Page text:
If this isn't something you invested your time in during college, now is a great time to start. Shenker says your personal brand should be consistent across all of your platforms, including Facebook, Instagram and Twitter. If you use these accounts for friends and family, that's fine, but make sure you amp up your privacy settings and keep the accounts clear of co-workers. You might think that picture of you sipping from a giant margarita is cute, but your boss probably won't. Shenker also advises new graduates to have a personal web page to showcase their work, and a digital resume ready to go for potential employers. As you work on these things, keep in mind what you bring to the table that is unique and capitalize on them. If you're detail-oriented, deadline driven, and fluent in three languages, find a way to make those things a part of your personal brand.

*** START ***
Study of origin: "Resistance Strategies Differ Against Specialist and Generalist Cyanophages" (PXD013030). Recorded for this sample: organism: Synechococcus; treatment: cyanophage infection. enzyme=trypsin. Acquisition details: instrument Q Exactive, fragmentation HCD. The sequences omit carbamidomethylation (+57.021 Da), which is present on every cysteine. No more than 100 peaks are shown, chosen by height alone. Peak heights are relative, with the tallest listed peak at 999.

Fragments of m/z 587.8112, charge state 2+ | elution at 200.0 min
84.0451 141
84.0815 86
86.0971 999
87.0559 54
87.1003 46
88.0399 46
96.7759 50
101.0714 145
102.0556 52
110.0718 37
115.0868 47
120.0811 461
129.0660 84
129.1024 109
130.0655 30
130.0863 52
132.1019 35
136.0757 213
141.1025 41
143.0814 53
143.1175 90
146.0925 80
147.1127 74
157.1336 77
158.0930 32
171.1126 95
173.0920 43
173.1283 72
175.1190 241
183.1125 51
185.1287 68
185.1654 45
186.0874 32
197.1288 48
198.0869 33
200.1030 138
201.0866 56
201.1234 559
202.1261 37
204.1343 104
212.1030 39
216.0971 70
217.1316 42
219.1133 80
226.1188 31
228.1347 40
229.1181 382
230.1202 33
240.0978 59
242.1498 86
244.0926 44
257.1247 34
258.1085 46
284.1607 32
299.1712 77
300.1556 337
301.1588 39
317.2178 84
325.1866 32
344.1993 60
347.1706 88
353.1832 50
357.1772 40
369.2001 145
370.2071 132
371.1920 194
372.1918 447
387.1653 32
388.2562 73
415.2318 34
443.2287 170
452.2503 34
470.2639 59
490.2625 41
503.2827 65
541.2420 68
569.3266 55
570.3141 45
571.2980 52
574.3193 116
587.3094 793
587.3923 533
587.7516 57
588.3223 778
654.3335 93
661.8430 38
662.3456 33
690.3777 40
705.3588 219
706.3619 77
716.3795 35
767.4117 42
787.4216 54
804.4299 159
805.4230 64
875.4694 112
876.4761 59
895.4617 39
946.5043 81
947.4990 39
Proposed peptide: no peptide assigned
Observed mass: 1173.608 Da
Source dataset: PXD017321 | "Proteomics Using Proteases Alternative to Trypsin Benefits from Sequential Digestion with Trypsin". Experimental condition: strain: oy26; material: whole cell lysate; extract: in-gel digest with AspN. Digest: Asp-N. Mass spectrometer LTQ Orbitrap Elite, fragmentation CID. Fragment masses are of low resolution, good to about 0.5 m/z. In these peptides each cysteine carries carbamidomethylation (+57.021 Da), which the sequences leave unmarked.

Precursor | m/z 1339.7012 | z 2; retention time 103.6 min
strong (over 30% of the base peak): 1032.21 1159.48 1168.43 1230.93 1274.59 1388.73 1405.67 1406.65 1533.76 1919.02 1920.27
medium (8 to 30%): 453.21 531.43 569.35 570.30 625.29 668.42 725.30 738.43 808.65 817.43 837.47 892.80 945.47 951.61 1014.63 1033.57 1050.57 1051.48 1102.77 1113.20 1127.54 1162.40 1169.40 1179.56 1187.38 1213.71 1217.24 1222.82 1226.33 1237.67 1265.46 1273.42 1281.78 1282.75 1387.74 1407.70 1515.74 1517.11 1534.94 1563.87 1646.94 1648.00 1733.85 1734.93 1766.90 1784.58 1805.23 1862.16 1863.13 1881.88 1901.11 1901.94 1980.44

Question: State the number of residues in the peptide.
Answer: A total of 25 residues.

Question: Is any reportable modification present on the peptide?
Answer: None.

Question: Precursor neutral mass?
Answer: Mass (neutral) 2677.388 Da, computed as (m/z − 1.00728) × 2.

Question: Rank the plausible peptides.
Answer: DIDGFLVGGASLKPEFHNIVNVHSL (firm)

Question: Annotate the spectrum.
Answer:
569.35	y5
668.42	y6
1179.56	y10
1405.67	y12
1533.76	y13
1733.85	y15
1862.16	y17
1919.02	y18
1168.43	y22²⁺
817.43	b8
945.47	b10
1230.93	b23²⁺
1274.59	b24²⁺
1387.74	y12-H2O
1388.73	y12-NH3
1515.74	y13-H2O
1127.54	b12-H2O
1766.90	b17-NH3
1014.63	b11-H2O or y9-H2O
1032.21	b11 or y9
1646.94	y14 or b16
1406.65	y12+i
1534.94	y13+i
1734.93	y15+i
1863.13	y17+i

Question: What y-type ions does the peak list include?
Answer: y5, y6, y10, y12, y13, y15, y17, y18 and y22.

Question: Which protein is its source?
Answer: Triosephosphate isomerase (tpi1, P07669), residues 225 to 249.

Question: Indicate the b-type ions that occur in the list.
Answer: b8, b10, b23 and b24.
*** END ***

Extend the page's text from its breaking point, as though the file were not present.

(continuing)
Moral of the story? You absolutely can get a job, it just takes a bit of effort. Constantly striving for your goals and making new connections is incredibly important, no matter what industry you want to work in. Whatever your dream company is, don't count yourself out of getting a job there because you're young and inexperienced. Work for it. Show the hiring managers why you're the best person for the job. And above all, don't give in to fear or let anyone shut you down.
"A lot of people are quick to put young people down and make them feel like morons for chasing their dreams because they didn't fight for their own dreams," Zimmerman says. "But if there's something you feel passionate about, chase it. Go for it. Successful people commit more to their hopes than their fear."